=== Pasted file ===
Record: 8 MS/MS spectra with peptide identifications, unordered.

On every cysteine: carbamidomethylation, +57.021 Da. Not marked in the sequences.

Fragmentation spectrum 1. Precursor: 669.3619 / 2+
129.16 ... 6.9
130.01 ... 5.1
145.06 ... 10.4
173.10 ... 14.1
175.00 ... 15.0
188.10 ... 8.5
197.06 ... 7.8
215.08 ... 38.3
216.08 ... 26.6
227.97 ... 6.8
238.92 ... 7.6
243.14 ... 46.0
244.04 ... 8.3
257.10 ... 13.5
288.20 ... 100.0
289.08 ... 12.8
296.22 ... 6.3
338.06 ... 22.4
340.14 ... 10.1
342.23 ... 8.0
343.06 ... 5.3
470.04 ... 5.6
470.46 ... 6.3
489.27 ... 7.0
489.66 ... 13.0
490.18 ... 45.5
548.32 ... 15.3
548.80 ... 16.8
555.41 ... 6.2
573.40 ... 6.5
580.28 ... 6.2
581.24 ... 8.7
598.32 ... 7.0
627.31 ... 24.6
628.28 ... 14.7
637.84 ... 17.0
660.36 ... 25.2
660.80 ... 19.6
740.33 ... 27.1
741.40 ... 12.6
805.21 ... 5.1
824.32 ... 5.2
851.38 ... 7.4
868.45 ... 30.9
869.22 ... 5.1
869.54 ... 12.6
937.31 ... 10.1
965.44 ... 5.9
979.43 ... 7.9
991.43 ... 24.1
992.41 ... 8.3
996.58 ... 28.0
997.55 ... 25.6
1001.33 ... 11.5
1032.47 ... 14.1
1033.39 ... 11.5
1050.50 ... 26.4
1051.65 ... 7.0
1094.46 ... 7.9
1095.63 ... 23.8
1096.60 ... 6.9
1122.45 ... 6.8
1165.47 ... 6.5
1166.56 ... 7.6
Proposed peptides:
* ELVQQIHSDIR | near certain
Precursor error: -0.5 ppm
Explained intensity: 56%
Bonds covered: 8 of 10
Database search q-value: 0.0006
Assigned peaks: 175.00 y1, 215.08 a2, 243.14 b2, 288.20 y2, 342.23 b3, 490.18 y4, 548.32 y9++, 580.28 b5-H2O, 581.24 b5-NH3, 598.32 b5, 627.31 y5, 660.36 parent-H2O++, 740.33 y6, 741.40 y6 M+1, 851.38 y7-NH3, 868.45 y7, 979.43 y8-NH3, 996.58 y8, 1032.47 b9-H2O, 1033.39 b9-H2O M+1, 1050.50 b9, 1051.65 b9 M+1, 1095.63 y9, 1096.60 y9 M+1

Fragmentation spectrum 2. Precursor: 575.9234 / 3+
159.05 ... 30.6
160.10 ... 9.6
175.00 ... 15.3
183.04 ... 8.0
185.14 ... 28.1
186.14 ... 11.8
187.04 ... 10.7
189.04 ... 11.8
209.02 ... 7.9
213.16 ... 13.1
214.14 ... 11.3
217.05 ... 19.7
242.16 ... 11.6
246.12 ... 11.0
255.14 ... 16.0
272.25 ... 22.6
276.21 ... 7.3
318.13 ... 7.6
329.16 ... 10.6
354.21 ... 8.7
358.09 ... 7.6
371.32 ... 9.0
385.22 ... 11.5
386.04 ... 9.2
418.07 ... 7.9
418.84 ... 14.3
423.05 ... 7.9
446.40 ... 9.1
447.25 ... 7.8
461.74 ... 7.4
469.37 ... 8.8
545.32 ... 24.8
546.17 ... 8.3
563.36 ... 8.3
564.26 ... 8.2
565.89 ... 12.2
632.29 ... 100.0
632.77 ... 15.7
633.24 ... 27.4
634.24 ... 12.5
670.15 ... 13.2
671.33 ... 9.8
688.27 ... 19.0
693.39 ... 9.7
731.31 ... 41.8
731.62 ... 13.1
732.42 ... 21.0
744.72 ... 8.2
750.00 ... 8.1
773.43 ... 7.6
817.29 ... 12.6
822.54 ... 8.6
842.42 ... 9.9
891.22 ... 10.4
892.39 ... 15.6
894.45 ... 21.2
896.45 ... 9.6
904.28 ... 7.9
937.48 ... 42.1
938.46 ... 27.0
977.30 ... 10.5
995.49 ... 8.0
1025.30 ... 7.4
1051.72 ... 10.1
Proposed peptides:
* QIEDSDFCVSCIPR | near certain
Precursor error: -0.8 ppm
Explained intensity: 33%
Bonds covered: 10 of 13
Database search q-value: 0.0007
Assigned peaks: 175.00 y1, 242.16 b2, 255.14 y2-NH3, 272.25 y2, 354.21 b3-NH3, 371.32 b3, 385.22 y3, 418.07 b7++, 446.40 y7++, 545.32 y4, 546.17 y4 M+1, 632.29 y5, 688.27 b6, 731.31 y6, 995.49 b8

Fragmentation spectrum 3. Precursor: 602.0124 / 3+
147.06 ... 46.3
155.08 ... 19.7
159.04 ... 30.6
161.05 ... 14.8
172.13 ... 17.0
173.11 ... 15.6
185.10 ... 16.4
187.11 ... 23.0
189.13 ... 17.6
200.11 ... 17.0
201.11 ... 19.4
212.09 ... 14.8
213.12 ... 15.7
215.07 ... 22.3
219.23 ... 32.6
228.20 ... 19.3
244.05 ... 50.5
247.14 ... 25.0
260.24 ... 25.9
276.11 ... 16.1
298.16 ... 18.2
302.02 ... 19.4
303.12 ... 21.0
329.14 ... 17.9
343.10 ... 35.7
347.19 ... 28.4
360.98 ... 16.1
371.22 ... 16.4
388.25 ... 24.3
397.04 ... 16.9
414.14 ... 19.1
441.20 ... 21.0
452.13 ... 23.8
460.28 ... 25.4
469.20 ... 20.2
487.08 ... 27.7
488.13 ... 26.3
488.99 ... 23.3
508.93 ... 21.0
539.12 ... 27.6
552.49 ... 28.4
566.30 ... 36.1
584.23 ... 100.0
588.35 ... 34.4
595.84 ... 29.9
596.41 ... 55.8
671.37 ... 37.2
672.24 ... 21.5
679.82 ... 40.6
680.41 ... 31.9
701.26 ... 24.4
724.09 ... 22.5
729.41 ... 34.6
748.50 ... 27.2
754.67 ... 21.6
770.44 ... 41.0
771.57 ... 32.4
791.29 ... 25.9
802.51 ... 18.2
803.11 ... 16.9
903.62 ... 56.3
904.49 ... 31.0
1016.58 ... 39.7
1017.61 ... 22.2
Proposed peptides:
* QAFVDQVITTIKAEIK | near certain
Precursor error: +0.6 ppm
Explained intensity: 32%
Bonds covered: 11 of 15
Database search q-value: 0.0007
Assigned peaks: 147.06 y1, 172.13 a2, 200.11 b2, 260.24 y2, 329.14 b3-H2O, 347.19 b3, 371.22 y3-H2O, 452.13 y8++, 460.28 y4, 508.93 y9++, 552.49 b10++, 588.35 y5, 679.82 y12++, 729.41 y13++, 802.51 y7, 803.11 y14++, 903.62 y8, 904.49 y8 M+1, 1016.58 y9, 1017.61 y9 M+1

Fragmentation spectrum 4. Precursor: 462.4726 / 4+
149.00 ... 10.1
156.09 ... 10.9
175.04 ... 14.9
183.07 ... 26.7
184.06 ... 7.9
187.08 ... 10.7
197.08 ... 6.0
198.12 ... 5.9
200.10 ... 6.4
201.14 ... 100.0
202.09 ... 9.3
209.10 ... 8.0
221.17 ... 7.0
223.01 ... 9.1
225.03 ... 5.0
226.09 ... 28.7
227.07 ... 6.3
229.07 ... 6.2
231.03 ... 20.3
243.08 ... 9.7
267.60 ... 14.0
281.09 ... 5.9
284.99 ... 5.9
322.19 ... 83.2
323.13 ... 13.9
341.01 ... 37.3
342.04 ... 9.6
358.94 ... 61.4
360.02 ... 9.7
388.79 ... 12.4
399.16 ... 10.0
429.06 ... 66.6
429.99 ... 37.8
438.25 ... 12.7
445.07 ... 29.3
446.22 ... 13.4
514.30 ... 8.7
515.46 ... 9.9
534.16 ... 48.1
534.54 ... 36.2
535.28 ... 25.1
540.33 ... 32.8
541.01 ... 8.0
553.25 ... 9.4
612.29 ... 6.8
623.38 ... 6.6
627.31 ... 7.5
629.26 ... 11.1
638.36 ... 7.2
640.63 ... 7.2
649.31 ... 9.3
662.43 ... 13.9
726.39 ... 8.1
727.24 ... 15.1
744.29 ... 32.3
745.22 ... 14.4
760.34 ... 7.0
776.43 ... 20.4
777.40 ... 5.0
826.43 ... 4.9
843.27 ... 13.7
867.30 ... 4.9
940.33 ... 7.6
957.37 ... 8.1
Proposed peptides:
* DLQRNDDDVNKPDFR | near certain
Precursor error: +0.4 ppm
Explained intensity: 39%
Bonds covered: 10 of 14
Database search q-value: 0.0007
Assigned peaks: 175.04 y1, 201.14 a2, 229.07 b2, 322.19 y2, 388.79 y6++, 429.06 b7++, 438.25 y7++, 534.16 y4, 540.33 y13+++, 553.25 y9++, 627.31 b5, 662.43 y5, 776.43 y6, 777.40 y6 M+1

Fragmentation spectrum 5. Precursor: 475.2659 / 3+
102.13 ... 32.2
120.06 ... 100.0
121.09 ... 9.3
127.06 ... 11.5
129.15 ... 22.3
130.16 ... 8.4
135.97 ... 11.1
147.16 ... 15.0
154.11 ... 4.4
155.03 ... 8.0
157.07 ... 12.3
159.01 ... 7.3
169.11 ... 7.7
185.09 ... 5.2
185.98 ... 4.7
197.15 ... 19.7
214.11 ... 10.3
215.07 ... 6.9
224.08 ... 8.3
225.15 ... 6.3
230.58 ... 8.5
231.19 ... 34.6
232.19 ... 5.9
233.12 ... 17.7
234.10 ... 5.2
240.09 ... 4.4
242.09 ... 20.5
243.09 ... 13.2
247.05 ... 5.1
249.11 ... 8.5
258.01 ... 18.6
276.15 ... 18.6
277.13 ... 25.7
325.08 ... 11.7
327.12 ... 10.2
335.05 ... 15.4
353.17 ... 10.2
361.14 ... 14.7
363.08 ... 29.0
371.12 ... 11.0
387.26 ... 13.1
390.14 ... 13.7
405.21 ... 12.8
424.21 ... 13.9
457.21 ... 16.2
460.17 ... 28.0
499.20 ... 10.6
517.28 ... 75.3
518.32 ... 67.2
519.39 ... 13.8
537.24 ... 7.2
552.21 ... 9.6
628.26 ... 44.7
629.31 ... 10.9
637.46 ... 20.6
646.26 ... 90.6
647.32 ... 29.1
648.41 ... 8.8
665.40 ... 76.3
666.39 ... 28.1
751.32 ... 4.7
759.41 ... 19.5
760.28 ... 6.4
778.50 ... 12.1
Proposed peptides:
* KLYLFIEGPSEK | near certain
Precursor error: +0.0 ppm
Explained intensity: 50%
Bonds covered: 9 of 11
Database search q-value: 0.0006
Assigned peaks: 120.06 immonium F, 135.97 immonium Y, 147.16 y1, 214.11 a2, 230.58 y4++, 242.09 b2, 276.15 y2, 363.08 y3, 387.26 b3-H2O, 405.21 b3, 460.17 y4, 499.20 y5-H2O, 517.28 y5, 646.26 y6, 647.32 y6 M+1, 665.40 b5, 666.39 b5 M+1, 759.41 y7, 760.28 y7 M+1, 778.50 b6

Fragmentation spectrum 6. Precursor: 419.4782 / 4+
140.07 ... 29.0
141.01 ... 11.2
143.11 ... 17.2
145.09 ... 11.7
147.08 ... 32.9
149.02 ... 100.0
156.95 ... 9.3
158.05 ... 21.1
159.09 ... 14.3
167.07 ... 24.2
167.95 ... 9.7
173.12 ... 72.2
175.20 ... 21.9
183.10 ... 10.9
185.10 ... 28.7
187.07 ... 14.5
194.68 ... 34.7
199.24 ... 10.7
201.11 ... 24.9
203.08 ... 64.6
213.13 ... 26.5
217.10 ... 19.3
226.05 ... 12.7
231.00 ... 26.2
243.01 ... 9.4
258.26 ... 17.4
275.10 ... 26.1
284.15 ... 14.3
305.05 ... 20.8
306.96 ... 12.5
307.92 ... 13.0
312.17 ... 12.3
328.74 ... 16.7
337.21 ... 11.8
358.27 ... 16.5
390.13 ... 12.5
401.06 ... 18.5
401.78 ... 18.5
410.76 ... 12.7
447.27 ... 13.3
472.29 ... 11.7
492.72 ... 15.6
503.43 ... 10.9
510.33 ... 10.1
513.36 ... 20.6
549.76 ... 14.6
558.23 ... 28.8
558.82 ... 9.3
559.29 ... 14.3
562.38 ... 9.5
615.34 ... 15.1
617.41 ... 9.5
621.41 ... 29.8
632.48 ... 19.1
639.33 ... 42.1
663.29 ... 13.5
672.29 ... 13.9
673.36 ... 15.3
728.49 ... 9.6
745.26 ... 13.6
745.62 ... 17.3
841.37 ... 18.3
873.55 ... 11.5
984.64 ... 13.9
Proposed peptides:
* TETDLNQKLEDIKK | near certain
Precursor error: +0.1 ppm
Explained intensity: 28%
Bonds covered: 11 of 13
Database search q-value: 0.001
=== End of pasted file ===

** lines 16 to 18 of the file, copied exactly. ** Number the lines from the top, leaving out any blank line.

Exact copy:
244.04 ... 8.3
257.10 ... 13.5
288.20 ... 100.0